Preach the word; be prepared in season and out of season; correct, rebuke and encourage—with great patience and careful instruction. For the time will come when people will not put up with sound doctrine. Instead, to suit their own desires, they will gather around them a great number of teachers to say what their itching ears want to hear. They will turn their ears away from the truth and turn aside to myths. – II Timothy 4:2-4
“God’s word is true. I’ve come to understand that. All that stuff I was taught about evolution, embryology, Big Bang theory, all that is lies straight from the pit of hell. It’s lies to try to keep me and all the folks who are taught that from understanding that they need a savior. There’s a lot of scientific data that I found out as a scientist that actually show that this is really a young Earth. I believe that the Earth is about 9,000 years old. I believe that it was created in six days as we know them. That’s what the Bible says.” – Georgia U. S. Representative Paul Broun, October 2012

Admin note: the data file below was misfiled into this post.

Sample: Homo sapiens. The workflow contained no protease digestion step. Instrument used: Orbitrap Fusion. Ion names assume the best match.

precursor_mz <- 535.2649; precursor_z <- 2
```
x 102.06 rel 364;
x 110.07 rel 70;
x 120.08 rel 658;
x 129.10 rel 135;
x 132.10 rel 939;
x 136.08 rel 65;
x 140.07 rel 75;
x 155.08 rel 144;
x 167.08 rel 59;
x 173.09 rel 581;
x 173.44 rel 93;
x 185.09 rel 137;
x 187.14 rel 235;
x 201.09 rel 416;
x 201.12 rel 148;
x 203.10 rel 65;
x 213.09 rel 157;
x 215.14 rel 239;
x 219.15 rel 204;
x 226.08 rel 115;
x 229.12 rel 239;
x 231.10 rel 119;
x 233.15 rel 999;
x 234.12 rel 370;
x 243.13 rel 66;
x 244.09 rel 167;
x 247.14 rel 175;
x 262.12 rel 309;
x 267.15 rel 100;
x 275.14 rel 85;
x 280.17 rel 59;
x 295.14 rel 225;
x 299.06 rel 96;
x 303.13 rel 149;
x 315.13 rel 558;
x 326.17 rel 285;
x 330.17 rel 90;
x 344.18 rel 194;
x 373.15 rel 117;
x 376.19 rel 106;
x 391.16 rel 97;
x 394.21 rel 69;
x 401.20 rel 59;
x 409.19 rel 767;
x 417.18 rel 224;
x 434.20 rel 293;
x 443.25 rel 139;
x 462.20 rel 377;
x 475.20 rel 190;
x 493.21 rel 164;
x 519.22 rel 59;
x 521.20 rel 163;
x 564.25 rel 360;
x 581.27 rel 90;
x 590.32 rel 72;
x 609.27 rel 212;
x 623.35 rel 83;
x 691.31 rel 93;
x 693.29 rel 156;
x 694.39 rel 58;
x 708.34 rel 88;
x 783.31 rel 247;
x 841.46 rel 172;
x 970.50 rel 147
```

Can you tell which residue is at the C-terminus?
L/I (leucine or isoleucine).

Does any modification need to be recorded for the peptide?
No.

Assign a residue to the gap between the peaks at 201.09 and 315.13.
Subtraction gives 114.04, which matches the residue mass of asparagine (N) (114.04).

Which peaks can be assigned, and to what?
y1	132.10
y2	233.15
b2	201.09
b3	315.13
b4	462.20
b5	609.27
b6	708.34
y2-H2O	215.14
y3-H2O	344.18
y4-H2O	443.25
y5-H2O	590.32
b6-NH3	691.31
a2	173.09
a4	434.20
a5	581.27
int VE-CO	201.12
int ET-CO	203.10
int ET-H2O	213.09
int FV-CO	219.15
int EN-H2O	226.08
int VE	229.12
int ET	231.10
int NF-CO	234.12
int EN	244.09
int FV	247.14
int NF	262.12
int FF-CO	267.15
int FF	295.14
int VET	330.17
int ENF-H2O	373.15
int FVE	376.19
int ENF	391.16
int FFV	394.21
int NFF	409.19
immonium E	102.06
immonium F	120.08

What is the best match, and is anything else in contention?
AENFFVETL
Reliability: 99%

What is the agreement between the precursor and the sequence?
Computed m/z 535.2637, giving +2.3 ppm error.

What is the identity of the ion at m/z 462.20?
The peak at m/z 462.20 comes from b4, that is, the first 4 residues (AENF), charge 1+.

Christians have been confounded by facts ever since David Hume invented empiricism.
One of the most bizarrely interesting things that evangelicals and atheists appear to share is the notion that Biblical stories must be proven in order to validate the Christian religion. Many Christian literalists bandy about facts (and, just as frequently as evinced by the good Congressman’s opinion above, comments that sound vaguely fact-like) to prove the Bible “right,” while some earnest areligious use facts to prove the Bible “wrong,” and in so doing, both sides miss the boat in some important respects.